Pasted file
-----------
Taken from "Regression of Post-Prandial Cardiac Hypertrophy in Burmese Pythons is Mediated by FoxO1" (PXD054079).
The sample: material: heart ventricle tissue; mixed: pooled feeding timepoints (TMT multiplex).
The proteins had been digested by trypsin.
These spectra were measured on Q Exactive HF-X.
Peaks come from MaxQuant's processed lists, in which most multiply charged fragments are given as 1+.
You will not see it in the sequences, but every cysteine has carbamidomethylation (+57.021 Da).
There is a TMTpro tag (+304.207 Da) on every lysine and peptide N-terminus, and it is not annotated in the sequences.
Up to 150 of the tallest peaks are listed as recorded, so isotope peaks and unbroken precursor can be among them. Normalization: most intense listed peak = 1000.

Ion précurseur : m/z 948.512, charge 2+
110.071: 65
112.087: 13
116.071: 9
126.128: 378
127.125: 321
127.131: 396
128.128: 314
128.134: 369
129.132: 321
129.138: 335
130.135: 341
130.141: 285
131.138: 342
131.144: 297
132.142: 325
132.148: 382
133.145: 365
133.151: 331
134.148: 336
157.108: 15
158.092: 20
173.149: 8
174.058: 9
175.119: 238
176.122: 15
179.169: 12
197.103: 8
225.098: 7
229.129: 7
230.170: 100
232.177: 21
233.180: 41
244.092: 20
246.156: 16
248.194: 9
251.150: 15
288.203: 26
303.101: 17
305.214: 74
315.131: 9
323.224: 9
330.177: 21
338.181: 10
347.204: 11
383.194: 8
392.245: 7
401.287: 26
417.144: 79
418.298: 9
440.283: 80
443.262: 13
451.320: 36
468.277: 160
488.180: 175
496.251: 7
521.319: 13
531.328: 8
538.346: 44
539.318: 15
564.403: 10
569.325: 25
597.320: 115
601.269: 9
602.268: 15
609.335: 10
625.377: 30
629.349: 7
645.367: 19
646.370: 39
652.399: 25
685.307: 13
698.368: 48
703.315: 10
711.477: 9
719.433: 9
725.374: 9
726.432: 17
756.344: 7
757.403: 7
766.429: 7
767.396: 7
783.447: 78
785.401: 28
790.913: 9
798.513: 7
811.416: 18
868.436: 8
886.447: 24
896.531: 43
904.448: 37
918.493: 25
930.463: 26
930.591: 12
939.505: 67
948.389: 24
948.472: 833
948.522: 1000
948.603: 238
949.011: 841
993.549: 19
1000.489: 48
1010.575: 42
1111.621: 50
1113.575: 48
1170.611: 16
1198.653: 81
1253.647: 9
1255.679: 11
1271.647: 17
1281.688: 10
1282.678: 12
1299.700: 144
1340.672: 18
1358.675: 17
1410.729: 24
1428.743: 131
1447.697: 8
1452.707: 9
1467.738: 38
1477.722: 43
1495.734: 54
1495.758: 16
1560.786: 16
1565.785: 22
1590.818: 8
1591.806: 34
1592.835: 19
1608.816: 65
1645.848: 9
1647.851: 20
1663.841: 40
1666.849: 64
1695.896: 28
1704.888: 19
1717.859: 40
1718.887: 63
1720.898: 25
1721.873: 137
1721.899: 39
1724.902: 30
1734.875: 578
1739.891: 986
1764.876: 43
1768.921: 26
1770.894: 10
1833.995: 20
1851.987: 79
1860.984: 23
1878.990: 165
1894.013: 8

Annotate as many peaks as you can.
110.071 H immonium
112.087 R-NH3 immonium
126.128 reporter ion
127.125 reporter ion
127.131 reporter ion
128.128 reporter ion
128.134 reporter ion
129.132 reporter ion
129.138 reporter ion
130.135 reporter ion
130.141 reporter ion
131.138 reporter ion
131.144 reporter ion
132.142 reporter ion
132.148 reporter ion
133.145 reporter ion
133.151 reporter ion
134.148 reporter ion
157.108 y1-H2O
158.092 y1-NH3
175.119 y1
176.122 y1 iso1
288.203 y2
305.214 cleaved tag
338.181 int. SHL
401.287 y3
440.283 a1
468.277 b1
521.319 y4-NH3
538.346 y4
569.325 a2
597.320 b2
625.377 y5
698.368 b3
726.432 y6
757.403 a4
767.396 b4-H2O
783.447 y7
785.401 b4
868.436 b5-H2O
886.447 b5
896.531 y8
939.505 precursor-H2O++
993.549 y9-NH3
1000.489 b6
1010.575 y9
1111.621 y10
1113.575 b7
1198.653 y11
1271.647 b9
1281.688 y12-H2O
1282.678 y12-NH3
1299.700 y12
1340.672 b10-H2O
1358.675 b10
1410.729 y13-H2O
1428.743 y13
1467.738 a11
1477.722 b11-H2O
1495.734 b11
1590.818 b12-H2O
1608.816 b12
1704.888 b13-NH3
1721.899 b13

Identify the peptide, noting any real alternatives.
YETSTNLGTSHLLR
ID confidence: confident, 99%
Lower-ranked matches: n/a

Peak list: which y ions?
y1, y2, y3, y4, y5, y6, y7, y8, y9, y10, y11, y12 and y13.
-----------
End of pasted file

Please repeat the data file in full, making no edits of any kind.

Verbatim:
Taken from "Regression of Post-Prandial Cardiac Hypertrophy in Burmese Pythons is Mediated by FoxO1" (PXD054079).
The sample: material: heart ventricle tissue; mixed: pooled feeding timepoints (TMT multiplex).
The proteins had been digested by trypsin.
These spectra were measured on Q Exactive HF-X.
Peaks come from MaxQuant's processed lists, in which most multiply charged fragments are given as 1+.
You will not see it in the sequences, but every cysteine has carbamidomethylation (+57.021 Da).
There is a TMTpro tag (+304.207 Da) on every lysine and peptide N-terminus, and it is not annotated in the sequences.
Up to 150 of the tallest peaks are listed as recorded, so isotope peaks and unbroken precursor can be among them. Normalization: most intense listed peak = 1000.

Ion précurseur : m/z 948.512, charge 2+
110.071: 65
112.087: 13
116.071: 9
126.128: 378
127.125: 321
127.131: 396
128.128: 314
128.134: 369
129.132: 321
129.138: 335
130.135: 341
130.141: 285
131.138: 342
131.144: 297
132.142: 325
132.148: 382
133.145: 365
133.151: 331
134.148: 336
157.108: 15
158.092: 20
173.149: 8
174.058: 9
175.119: 238
176.122: 15
179.169: 12
197.103: 8
225.098: 7
229.129: 7
230.170: 100
232.177: 21
233.180: 41
244.092: 20
246.156: 16
248.194: 9
251.150: 15
288.203: 26
303.101: 17
305.214: 74
315.131: 9
323.224: 9
330.177: 21
338.181: 10
347.204: 11
383.194: 8
392.245: 7
401.287: 26
417.144: 79
418.298: 9
440.283: 80
443.262: 13
451.320: 36
468.277: 160
488.180: 175
496.251: 7
521.319: 13
531.328: 8
538.346: 44
539.318: 15
564.403: 10
569.325: 25
597.320: 115
601.269: 9
602.268: 15
609.335: 10
625.377: 30
629.349: 7
645.367: 19
646.370: 39
652.399: 25
685.307: 13
698.368: 48
703.315: 10
711.477: 9
719.433: 9
725.374: 9
726.432: 17
756.344: 7
757.403: 7
766.429: 7
767.396: 7
783.447: 78
785.401: 28
790.913: 9
798.513: 7
811.416: 18
868.436: 8
886.447: 24
896.531: 43
904.448: 37
918.493: 25
930.463: 26
930.591: 12
939.505: 67
948.389: 24
948.472: 833
948.522: 1000
948.603: 238
949.011: 841
993.549: 19
1000.489: 48
1010.575: 42
1111.621: 50
1113.575: 48
1170.611: 16
1198.653: 81
1253.647: 9
1255.679: 11
1271.647: 17
1281.688: 10
1282.678: 12
1299.700: 144
1340.672: 18
1358.675: 17
1410.729: 24
1428.743: 131
1447.697: 8
1452.707: 9
1467.738: 38
1477.722: 43
1495.734: 54
1495.758: 16
1560.786: 16
1565.785: 22
1590.818: 8
1591.806: 34
1592.835: 19
1608.816: 65
1645.848: 9
1647.851: 20
1663.841: 40
1666.849: 64
1695.896: 28
1704.888: 19
1717.859: 40
1718.887: 63
1720.898: 25
1721.873: 137
1721.899: 39
1724.902: 30
1734.875: 578
1739.891: 986
1764.876: 43
1768.921: 26
1770.894: 10
1833.995: 20
1851.987: 79
1860.984: 23
1878.990: 165
1894.013: 8

Annotate as many peaks as you can.
110.071 H immonium
112.087 R-NH3 immonium
126.128 reporter ion
127.125 reporter ion
127.131 reporter ion
128.128 reporter ion
128.134 reporter ion
129.132 reporter ion
129.138 reporter ion
130.135 reporter ion
130.141 reporter ion
131.138 reporter ion
131.144 reporter ion
132.142 reporter ion
132.148 reporter ion
133.145 reporter ion
133.151 reporter ion
134.148 reporter ion
157.108 y1-H2O
158.092 y1-NH3
175.119 y1
176.122 y1 iso1
288.203 y2
305.214 cleaved tag
338.181 int. SHL
401.287 y3
440.283 a1
468.277 b1
521.319 y4-NH3
538.346 y4
569.325 a2
597.320 b2
625.377 y5
698.368 b3
726.432 y6
757.403 a4
767.396 b4-H2O
783.447 y7
785.401 b4
868.436 b5-H2O
886.447 b5
896.531 y8
939.505 precursor-H2O++
993.549 y9-NH3
1000.489 b6
1010.575 y9
1111.621 y10
1113.575 b7
1198.653 y11
1271.647 b9
1281.688 y12-H2O
1282.678 y12-NH3
1299.700 y12
1340.672 b10-H2O
1358.675 b10
1410.729 y13-H2O
1428.743 y13
1467.738 a11
1477.722 b11-H2O
1495.734 b11
1590.818 b12-H2O
1608.816 b12
1704.888 b13-NH3
1721.899 b13

Identify the peptide, noting any real alternatives.
YETSTNLGTSHLLR
ID confidence: confident, 99%
Lower-ranked matches: n/a

Peak list: which y ions?
y1, y2, y3, y4, y5, y6, y7, y8, y9, y10, y11, y12 and y13.